In looking at the 350 Rem Mag, you quoted only the 200 grain load. Check the loads in reloading manuals which show the 250 grain bullet with which it was originally loaded by Remington. The 250 was preferred for the largest of big game on this continent.
The 350 failed to sell well because it was packaged in a short, light, handy carbine that could do the job. And produced a recoil that kicked the daylights out of folks who weren't prepared.
The then wildcat 35 Whelan did just about the same thing in a longer, heavier action and longer barrel that made it tolerable to shoot. Both the 350 and 35 Whelan when loaded with 250 grain bullets produced 3500 Ft. Lbs. of muzzle energy, a significant increase over the 30/06's 3000 Ft. Lbs.
When the 350 was introduced, the mill said it wouldn't do anything the Whelan wouldn't do. So nobody bought it. After it was discontinued, they brought out the 35 Whelan in factory guise, and the mill said it wouldn't do anything the 350 couldn't do.
The few who understood grabbed for them before they were gone. They realized it was a round that did what it was designed to do, whatever you called it, and with less recoil that the longer 338.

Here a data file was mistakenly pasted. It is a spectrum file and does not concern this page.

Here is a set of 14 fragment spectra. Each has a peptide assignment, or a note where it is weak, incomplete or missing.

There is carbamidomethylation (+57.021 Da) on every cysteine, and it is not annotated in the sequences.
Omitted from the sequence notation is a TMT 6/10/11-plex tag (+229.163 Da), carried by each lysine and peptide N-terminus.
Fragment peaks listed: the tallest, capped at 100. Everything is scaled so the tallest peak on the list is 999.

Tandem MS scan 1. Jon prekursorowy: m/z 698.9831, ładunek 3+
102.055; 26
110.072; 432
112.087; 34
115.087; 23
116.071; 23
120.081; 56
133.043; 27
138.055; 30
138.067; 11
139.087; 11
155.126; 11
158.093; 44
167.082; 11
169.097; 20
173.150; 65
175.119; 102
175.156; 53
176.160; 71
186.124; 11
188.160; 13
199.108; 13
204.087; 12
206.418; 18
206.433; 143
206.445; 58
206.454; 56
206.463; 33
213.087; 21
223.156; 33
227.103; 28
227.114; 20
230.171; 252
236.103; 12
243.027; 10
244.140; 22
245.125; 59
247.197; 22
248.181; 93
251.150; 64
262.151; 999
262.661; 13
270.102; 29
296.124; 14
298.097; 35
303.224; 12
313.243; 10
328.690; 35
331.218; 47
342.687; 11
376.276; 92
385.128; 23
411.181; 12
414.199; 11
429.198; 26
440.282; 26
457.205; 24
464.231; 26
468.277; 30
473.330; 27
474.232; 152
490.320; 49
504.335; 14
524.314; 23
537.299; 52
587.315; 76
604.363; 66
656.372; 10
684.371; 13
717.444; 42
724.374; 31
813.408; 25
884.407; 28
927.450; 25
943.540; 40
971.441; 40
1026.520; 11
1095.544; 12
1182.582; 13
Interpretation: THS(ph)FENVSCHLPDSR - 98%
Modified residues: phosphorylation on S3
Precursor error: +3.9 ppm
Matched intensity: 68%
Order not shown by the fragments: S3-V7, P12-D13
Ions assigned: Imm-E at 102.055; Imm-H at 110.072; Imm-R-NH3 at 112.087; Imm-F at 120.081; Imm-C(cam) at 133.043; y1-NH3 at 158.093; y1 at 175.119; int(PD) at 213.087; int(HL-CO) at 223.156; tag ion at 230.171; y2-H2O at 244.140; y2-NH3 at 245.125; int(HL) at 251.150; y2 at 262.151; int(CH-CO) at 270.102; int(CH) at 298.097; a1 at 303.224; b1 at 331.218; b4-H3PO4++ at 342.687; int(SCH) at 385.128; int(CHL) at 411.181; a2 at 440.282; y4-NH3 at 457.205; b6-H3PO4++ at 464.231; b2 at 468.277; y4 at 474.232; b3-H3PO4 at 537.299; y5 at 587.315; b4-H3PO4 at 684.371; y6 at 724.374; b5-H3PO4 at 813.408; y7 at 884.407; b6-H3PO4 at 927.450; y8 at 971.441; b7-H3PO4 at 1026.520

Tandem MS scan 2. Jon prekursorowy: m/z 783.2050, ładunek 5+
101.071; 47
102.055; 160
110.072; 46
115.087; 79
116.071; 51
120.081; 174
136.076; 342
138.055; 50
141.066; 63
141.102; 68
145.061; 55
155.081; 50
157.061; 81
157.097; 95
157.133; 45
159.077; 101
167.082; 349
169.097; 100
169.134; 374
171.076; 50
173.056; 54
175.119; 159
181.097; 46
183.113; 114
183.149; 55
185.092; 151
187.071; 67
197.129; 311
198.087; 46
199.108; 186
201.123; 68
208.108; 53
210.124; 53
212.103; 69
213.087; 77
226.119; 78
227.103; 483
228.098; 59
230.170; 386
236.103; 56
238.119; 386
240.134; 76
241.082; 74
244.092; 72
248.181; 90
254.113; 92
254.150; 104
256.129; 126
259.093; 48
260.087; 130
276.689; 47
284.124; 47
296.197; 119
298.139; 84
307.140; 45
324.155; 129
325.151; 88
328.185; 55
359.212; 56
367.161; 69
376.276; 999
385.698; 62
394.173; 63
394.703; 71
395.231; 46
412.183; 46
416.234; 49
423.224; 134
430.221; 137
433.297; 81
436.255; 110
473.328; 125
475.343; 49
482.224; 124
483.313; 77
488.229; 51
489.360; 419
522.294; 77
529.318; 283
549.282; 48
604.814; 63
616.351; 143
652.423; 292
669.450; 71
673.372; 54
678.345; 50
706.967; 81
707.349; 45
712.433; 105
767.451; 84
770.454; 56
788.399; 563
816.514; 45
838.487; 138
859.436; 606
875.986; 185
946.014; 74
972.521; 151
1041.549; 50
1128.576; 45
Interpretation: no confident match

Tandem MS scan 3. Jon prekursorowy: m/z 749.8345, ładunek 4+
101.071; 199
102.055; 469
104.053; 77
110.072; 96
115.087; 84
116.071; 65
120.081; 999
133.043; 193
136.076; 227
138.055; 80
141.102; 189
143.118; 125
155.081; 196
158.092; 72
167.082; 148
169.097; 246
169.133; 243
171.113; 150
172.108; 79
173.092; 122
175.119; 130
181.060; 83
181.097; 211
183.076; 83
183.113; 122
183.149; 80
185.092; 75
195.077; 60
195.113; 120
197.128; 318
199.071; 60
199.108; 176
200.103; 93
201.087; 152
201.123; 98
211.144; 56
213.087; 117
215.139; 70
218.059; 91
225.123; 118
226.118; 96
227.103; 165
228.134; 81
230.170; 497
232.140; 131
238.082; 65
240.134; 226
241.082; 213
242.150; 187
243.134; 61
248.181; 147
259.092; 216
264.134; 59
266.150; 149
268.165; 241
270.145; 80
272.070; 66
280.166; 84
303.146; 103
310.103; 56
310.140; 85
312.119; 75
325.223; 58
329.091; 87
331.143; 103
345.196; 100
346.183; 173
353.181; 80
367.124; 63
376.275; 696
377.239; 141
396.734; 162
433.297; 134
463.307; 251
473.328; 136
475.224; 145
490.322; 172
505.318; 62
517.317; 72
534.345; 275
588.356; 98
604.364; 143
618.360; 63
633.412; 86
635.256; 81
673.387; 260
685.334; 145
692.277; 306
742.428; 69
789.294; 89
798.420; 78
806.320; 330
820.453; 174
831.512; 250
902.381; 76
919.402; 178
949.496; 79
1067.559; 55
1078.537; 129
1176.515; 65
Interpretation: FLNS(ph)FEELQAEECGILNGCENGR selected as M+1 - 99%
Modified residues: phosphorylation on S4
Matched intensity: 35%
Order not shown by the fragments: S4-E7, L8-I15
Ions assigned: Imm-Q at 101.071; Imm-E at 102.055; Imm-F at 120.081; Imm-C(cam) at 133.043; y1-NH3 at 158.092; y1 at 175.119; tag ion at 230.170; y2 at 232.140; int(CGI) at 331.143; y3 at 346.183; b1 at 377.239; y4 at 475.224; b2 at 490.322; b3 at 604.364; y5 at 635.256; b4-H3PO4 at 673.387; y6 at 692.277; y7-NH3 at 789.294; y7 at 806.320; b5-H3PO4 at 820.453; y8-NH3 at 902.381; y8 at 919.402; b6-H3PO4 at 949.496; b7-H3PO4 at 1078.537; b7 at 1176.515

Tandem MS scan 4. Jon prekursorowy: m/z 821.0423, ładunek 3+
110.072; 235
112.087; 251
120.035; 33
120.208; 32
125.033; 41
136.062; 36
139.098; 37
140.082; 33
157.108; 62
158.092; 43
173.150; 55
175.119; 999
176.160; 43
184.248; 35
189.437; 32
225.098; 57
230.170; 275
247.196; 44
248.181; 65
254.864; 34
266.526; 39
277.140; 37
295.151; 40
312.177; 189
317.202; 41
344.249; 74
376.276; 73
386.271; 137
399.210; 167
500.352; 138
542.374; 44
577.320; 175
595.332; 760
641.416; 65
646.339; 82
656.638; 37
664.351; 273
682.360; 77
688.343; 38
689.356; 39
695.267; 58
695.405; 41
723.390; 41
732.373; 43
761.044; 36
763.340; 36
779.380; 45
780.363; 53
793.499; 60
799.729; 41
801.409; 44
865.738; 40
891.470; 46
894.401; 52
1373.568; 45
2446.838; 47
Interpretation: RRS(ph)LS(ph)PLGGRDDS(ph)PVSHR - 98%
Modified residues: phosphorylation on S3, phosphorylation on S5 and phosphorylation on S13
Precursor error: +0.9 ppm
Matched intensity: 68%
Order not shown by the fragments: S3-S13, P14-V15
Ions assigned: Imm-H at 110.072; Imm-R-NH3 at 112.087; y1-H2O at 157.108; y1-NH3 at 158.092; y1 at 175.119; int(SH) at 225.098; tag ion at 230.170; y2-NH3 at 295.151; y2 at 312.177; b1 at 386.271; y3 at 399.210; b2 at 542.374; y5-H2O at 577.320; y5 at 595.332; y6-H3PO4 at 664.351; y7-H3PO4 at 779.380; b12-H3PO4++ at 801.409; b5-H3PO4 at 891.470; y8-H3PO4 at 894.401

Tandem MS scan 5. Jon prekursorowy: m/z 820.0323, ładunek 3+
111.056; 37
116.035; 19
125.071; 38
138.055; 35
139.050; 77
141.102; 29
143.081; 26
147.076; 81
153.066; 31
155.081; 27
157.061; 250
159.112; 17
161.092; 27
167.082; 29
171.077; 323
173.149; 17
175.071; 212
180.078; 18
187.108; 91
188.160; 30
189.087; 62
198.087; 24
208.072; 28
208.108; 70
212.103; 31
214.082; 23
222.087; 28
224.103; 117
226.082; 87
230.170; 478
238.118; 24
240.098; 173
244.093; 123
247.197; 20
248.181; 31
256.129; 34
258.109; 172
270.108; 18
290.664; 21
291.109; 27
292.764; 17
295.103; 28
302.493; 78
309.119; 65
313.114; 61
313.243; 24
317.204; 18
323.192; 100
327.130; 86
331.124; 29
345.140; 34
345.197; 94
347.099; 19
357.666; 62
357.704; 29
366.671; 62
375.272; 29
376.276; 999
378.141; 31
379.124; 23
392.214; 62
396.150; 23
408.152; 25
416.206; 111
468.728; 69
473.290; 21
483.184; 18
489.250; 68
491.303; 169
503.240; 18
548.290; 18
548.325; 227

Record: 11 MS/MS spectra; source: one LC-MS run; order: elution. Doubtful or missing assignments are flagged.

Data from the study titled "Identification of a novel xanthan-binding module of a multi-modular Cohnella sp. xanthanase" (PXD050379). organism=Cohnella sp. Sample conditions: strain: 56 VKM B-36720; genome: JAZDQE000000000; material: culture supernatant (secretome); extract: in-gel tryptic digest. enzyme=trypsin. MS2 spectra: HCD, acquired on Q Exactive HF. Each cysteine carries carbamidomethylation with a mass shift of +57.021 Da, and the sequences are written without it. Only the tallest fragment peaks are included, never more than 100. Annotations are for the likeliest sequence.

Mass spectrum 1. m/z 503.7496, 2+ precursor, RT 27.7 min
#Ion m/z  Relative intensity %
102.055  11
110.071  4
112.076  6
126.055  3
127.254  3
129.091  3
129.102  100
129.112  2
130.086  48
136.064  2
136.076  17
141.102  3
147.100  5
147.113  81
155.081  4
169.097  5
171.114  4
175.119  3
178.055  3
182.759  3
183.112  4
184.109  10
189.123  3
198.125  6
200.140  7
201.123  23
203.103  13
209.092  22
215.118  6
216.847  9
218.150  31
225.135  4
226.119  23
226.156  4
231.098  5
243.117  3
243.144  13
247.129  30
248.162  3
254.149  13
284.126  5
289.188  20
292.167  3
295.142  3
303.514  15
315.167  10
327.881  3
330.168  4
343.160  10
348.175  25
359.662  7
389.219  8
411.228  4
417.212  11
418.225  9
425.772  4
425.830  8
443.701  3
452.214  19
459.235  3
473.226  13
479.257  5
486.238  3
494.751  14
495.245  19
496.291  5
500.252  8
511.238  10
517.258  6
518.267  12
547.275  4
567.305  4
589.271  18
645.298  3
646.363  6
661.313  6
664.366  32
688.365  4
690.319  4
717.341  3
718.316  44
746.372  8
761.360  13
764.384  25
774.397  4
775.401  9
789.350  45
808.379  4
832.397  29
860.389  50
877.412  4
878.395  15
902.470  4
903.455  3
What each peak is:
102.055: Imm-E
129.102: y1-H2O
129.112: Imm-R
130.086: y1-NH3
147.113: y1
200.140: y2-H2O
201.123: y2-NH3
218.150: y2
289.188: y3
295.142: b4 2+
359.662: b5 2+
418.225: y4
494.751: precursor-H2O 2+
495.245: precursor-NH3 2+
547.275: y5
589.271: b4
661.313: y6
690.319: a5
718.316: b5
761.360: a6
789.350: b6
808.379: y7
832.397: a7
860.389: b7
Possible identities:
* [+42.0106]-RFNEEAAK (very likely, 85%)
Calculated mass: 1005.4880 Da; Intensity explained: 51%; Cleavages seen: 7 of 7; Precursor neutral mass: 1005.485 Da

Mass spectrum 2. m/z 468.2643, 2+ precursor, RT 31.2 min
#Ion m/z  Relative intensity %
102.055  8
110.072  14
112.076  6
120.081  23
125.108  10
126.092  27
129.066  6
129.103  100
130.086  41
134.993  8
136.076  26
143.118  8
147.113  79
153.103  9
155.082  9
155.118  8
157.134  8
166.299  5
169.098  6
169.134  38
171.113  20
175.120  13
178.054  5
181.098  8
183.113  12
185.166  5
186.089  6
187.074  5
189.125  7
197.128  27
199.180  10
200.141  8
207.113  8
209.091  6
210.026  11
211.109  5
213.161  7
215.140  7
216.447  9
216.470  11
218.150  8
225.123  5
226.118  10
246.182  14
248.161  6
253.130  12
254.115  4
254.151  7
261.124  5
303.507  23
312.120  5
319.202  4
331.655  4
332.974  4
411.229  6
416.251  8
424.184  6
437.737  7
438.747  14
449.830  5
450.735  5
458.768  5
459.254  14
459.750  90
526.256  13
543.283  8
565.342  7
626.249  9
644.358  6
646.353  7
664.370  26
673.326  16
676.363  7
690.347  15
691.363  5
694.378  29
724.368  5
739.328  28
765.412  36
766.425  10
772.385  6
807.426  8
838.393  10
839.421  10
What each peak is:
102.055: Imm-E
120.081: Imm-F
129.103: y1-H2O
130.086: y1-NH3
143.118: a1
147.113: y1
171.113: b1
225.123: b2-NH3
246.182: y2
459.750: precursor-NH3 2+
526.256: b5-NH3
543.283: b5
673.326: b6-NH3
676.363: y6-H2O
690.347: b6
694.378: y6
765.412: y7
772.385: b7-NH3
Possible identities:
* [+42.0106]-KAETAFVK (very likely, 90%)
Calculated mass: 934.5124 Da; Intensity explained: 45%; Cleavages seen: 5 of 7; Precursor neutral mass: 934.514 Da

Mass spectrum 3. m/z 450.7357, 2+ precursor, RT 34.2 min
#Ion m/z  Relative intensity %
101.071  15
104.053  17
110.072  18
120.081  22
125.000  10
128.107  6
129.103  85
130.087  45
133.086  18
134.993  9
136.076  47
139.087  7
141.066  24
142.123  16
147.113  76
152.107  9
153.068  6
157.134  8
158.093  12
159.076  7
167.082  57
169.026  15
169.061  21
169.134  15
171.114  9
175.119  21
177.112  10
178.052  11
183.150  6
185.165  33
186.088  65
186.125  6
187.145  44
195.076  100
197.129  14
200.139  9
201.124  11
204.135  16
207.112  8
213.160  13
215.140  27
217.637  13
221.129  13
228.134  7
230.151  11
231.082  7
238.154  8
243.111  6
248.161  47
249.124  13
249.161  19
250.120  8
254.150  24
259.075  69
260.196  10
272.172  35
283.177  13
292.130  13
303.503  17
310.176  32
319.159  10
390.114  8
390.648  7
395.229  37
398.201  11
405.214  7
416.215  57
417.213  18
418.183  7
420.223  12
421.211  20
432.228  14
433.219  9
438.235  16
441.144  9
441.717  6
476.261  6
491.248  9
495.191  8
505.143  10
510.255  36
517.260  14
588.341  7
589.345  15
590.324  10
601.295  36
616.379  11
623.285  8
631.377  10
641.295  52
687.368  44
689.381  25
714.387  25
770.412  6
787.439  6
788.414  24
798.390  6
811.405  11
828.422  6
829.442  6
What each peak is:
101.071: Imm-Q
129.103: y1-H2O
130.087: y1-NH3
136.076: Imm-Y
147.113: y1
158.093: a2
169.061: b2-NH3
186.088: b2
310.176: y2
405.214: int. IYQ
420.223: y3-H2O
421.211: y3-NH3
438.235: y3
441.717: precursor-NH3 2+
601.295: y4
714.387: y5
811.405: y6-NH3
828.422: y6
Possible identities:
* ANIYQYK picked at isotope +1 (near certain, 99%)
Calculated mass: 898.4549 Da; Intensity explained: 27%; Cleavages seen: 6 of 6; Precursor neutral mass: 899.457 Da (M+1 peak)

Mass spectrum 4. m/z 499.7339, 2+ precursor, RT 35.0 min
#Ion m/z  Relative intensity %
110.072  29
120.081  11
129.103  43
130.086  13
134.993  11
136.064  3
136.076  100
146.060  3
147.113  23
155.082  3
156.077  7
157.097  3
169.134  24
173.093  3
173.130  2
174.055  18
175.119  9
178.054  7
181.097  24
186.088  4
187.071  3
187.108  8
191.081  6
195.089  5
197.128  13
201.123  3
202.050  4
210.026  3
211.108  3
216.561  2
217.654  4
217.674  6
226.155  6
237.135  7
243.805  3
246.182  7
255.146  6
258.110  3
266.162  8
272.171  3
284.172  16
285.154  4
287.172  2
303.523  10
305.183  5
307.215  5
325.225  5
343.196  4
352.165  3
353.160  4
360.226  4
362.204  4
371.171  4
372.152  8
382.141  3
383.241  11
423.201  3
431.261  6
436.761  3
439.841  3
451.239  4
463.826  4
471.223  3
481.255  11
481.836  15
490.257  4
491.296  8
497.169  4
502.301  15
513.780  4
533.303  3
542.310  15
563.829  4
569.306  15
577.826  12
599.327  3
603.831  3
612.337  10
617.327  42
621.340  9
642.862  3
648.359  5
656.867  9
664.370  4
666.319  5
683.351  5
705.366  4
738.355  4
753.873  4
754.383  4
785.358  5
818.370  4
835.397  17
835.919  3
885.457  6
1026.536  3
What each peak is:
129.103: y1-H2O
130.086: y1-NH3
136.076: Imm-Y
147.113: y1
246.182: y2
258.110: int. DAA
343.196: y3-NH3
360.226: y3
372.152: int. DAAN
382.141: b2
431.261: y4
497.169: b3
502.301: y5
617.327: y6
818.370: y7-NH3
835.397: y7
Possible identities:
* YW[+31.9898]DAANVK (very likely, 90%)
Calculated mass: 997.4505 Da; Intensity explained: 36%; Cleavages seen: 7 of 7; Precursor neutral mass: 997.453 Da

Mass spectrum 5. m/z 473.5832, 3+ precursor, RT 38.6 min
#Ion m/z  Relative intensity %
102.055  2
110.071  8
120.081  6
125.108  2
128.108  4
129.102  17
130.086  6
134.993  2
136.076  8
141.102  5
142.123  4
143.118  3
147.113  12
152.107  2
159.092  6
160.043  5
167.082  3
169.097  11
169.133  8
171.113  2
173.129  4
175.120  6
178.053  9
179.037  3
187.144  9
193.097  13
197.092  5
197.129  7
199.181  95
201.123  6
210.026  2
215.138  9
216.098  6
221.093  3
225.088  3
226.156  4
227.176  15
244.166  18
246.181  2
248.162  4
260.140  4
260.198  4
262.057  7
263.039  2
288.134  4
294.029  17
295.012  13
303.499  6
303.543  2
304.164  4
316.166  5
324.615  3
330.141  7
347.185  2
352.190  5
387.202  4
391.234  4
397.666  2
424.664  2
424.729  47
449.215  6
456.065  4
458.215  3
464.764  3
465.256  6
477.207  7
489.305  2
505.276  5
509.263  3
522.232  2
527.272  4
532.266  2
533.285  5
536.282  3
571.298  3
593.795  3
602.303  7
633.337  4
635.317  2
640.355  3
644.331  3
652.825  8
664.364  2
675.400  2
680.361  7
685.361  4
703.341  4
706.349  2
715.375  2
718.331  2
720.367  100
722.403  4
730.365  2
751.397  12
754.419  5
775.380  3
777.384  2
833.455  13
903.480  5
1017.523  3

Same for the 358 Win. except the 250 grain bullet is a hundred feet per second slower than the Whelan/350 Rem Mag.
The 30/06 will kill a bear or a moose for you. The 350 Rem Mag./35 Whelan will do it a little better.
April 22, 2004, 12:19 AM
Guys, I'm all for more choices. The more the better. I'm just trying to figure out the role of the 350 Rem. Mag. Like, I know .270 and .30-06 are almost identical, but the .270 is a bit flatter shooting while the .30-06 can handle 180 grain bullets for a bit heavier game, such as elk.
Now I'm just trying to figure out where the 350 Rem. Mag. fits in. Obviously it has far less recoil than a .375 H&H. Will it do what a .300 Win Mag will do, but just with less recoil?
I'm not putting down the 350 Rem Mag exactly but Remington put it in a guide gun. I thought it would have like power for a guide gun, but it appears less powerful than a .30 Win Mag.
The more choices the better. I'm just wondering why would someone pick it necessarily. I'm not saying it should be banned or anything. I was in fact interested. I'm not much anymore.
April 22, 2004, 12:22 AM
Thanks for telling me it fits in a short action rifle. Maybe that is the attraction?